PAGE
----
More information: Heat Sunlight and UV Radiation And remember the SunSmart resources provides resources, training and more.
If you have any OHS - related queries or questions, then why not send them in to Renata? Send in an email to firstname.lastname@example.org and we promise you a quick and easy to understand response within a couple of working days at the latest. And it's free!
One million workers now have access to family violence leave
And in related news: , ACTU Secretary Dave Oliver announced last week at a White Ribbon event in Melbourne that one million Australian workers now have access to leave to deal with effects of family violence, thanks to union negotiations. Mr Oliver said unions would continue working to extend the protection to as many workers as possible.
'Victims of family violence are often vulnerable, traumatised and left with little support. The last thing they need is to risk losing their jobs,' Mr Oliver said. 'Maintaining paid work and independence is crucial for people trying to escape the cycle of family violence, and these agreements recognise this. We have found that many employers are aware of the issue and willing to include this leave in agreements. This is a positive sign of the growing awareness of family violence and its effects on the community. The work that the Australian Domestic and Family Violence Clearinghouse have done to promote this issue should also be commended.'
The ACTU Congress in May this year passed a resolution that family and domestic violence is a workplace issue in which unions can play a role to assist victims maintain paid employment and escape family violence.
ACTU Media Release
Inquiry into anitmicrobials needs to consider use of nano-silver
The Federal government last week announced a Senate Inquiry into its handling of antimicrobial resistance. Dr. Gregory Crocetti from the Friends of the Earth Nanotechnology Project said, said that while the inquiry was welcomed, it was crucial that the contribution that the overuse and misuse of nano-silver is making to this growing problem be carefully considered. 'The overuse of antimicrobials by Australians is contributing to a crisis that the World Health Organisation last year labelled 'one of the greatest threats to human health today,' he said. 'In Australia more than 7000 deaths each year are caused by bacterial resistance to antimicrobials, including antibiotics and other chemicals such as nano-silver and triclosan. It is now widely understood that the widespread overuse and misuse of antimicrobials is an important contributor to antimicrobial resistance (AMR) in bacteria.' Last year Friends of the Earth surveyed leading health experts including for its report
Nano-silver: policy failure puts public health at risk. These experts branded the regulation of nano-silver a 'policy failure'.
Read more: Friends of the Earth Media Release FOE Nano-silver Report More information on nanotechnology
Crane driver hero prevented tragedy
In a freakish incident last week in Sydney a crane caught fire and collapsed at a UTS (University of Technology Sydney) building site. If it hadn't been for the quick thinking of the crane driver who swung the crane so it fell on scaffolding rather than on the street below, the consequences could have been tragic. CFMEU NSW state secretary Brian Parker said it was lucky no one was injured or killed. 'If this crane was pointed out on the street ... and it caught fire there could have been hundreds of innocent bystanders killed here today,' he told reporters. 'That jib could have collapsed onto the road. It could have been motorists, it could have been pedestrians ...' Mr Parker said workers had complained three weeks ago about the crane leaking oil, which was dripping onto their hard hats and clothes. Work had been stopped for about four days due to these problems. The union asked Lend Lease, which had leased the crane from Sefton company, Marr Contracting, to investigate the problem.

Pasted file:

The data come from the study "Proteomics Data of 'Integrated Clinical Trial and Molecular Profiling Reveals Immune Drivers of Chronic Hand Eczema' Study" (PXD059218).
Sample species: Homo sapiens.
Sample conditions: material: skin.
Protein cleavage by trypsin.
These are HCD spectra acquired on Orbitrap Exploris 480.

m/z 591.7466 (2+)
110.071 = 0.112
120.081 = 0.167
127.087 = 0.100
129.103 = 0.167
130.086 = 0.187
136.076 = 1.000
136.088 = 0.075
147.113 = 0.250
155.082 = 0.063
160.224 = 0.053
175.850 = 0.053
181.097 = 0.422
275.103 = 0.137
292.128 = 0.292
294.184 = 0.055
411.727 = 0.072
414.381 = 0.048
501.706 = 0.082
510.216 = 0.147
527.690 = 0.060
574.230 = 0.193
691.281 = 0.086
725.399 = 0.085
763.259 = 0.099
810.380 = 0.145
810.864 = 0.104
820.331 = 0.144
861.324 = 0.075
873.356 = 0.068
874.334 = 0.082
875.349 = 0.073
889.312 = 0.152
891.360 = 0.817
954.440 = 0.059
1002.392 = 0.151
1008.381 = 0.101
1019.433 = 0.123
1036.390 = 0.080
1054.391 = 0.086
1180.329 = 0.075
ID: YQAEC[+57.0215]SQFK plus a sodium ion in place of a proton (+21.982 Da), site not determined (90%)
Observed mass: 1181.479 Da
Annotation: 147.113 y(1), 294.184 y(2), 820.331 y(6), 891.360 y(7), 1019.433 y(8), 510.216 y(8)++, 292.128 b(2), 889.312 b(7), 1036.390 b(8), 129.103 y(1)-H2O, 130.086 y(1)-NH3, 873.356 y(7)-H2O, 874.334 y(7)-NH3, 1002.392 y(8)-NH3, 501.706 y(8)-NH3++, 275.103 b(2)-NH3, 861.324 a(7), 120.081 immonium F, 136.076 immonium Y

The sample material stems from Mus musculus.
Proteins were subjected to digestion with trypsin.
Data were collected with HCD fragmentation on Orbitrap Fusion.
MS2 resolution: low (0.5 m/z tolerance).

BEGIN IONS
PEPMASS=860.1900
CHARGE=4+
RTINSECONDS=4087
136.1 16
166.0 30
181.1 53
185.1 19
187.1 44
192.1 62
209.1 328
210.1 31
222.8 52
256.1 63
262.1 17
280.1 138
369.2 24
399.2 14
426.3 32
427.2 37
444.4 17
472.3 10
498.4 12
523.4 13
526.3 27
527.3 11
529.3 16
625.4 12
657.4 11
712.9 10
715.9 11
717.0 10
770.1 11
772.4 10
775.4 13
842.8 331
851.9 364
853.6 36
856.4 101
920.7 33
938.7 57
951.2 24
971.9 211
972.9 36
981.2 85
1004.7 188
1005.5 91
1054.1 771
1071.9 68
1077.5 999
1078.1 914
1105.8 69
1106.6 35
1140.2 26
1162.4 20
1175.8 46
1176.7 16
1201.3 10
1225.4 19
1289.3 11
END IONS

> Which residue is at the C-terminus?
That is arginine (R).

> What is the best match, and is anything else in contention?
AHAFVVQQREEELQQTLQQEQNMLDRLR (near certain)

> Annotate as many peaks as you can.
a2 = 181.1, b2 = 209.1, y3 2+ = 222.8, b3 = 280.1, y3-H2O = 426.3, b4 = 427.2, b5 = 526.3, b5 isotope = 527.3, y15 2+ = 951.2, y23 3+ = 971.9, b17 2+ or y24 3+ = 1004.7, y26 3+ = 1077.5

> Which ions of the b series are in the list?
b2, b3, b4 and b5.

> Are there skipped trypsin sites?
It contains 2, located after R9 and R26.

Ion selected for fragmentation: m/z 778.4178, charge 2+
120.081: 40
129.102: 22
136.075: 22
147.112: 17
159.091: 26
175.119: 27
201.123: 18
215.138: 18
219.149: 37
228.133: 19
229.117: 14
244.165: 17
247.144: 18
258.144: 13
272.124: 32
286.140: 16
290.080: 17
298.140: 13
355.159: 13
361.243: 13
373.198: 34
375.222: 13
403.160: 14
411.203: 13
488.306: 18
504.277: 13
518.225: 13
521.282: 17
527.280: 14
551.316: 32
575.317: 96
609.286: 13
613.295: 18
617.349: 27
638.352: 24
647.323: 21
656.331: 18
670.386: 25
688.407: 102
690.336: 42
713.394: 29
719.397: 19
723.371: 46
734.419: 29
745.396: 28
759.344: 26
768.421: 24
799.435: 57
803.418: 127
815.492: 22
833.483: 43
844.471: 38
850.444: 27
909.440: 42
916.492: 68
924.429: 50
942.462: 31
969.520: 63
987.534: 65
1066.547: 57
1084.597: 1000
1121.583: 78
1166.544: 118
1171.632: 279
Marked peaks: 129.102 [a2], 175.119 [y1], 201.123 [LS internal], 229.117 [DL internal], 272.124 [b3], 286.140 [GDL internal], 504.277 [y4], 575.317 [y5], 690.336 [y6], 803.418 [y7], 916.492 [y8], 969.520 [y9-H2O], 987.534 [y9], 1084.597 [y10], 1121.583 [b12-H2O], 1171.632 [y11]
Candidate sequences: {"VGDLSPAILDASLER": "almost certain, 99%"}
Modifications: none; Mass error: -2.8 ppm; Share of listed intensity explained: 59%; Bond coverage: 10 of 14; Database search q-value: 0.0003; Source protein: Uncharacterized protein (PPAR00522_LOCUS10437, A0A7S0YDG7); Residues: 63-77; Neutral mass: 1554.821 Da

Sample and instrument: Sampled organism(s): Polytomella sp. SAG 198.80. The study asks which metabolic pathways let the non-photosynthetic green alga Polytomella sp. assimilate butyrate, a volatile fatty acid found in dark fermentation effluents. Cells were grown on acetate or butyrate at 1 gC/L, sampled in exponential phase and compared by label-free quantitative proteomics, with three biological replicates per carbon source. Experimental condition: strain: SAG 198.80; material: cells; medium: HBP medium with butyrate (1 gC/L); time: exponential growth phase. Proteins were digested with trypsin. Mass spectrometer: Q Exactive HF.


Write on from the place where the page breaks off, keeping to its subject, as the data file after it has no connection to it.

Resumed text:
Concerns have been raised regarding emergency planning by other unions at the site following the collapse. Simon Wade, president of the UTS branch of the National Tertiary Education Union, witnessed the incident, and said steel workers continued to work beneath the crane as the fire burned out of control prior to the crane jib collapsing. He said the workers had apparently been instructed to keep working.
WorkCover NSW responded to the incident by convening a Roundtable this week with industry and the CFMEU. The major outcome was a commitment to maintain and improve tower crane safety and emergency evacuation procedures in the building industry.
Read more: Sydney Morning Herald
WorkCover NSW Media Release Industry commits to safety following WorkCover Crane Roundtable
Commonly used herbicide kills Queensland farmer
A Queensland farmer has died following ingestion of a small amount of paraquat, a commonly used but highly toxic herbicide. He was spraying weeds on his property on November 15 when the herbicide splashed into his face and mouth. The 55 year-old's death is being investigated by Workplace Health and Safety Qld (WHSQ). However, the chemical is regulated by the Australian Pesticides and Veterinary Medicines Authority (APVMA), which says it is 'tightly regulated' as a schedule 7 dangerous poison, meaning its availability, possession, storage and use is restricted. The chemical has been the subject of a number of reviews. In 1997 the APVMA reviewed it due to potential occupational health and environment risks; an initial Office of Chemical Safety (OCS) toxicology assessment did not identify any major issues, noting existing strict controls were adequate. In 2010, APVMA commissioned OCS to investigate possible links between long-term or chronic exposure to low doses of paraquat and any increased risk of Parkinson's disease (